Primary healthcare in Norway needs improving, says OECD / News / The Foreigner

Primary healthcare in Norway needs improving, says OECD. The Scandinavian country has implemented a number of measures in this sector but certain areas need more focus, an Organisation for Economic Co-operation and Development assessment shows. Norway is one of the OECD nations with the highest amount of public health spending per capita (9.4% of the GDP). Heart disease mortality rates are 5.3 per 100 hospital admissions – the OECD average is 8.5. Deaths within 30 days following hospital admission for heart attacks in Norway are also deemed to be relatively low, at 4.5%. The average for other OECD countries is 7.9%.

healthcare, norwaymedicine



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Primary healthcare in Norway needs improving, says OECD

Published on Wednesday, 21st May, 2014 at 13:37 under the news category, by Michael Sandelson   .
Last Updated on 21st May 2014 at 13:51.

The Scandinavian country has implemented a number of measures in this sector but certain areas need more focus, an Organisation for Economic Co-operation and Development assessment shows.

A Stethoscope
Things are good and bad in rich country Norway's health service.A Stethoscope
Photo: Huji/Wikimedia Commons


Norway is one of the OECD nations with the highest amount of public health spending per capita (9.4% of the GDP). Heart disease mortality rates are 5.3 per 100 hospital admissions – the OECD average is 8.5.

Deaths within 30 days following hospital admission for heart attacks in Norway are also deemed to be relatively low, at 4.5%. The average for other OECD countries is 7.9%.

Norway set out a strategic vision for its health system through the 2012 ‘Coordination ‘Reform’. The government’s document is called ‘Proper treatment – at the right place and right time’.

At the same time, officials acknowledge the health spending rate has not resulted in a correspondingly high level of health in return.

It is also expected that there will be a higher proportion of people over 80 by 2050, a 9% rise. This increase will be accompanied by more cases of chronic disease such as diabetes, heart disease, and cancer, the OECD predicts.

“More people are falling ill, our population is ageing, more people need help for longer periods, more diseases are treatable with new technology, and the queues are lengthening for specialist health care services. These developments are simply not sustainable,” Norwegian health officials write in their 2012 document, urging action.

There are many people still not getting the help they need when they need it, even though it is argued a lot is going well.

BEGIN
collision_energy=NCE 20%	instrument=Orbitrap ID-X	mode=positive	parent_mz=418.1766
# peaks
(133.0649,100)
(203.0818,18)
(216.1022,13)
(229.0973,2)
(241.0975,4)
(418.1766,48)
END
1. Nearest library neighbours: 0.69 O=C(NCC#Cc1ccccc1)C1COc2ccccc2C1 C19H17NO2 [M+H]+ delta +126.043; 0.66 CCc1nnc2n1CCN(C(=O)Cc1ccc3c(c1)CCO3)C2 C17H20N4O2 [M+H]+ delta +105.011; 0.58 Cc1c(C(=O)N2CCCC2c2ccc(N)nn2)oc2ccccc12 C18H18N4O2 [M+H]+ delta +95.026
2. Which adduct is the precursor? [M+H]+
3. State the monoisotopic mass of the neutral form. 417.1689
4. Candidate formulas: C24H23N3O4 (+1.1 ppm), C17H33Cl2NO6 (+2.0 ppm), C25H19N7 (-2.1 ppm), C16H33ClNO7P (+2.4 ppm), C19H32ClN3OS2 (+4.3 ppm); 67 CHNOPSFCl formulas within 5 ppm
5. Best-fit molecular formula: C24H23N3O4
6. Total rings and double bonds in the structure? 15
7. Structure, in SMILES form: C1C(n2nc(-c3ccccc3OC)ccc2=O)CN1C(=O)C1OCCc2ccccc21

“Insufficient coordination is the main reason that our ill elderly as well as people with chronic diseases, substance abuse problems and mental health disorders too easily lose out in Norway’s current health care system.”

The OECD’s new report states that improving primary care systems and co-ordination between health services are some ways Norway could address its changing healthcare needs at a time of an ageing population and shorter hospital stays.

“A series of reforms, such as the recent Coordination Reform, are steps in the right direction, but more needs to be done. Better coordination between levels of government and different parts of the health sector, and involving GPs more closely, would enhance quality of care,” the OECD says. 

Moreover, patient safety also needs more attention. 

“Norway has several patient safety initiatives, but they are mainly focused on hospitals. Primary care could be better included as part of the National Reporting and Learning System within the National Agency for Patient Safety.”

Some of the recommendations the OECD makes in the report are:

  • Develop minimum quality standards, especially for the new primary health units (“Distriktsmedisinsk senter” or “Sykestue” in Norwegian).
  • Introduce an accreditation system for hospitals.
  • Pay greater attention to quality of care for people with mild-to-moderate mental illness. This could be done by strengthening the role of GPs through training and support.
  • More efforts to support patient groups that promote patient involvement in decisions affecting their care.

Norwegian Minister of Health Bent Høie is positive to the report’s thoroughness, commenting that it the Health Service score is very high regarding “on most of the quality indicators.”

“But it also shows we have some challenges, including municipal healthcare services. The government is aware of this and we have already started work on a White Paper on the future of primary care,” he said in a statement.

Last year, the OECD recommended Norway alter its mental healthcare measures.




Published on Wednesday, 21st May, 2014 at 13:37 under the news category, by Michael Sandelson   .
Last updated on 21st May 2014 at 13:51.

This post has the following tags: healthcare, norwaymedicine.





  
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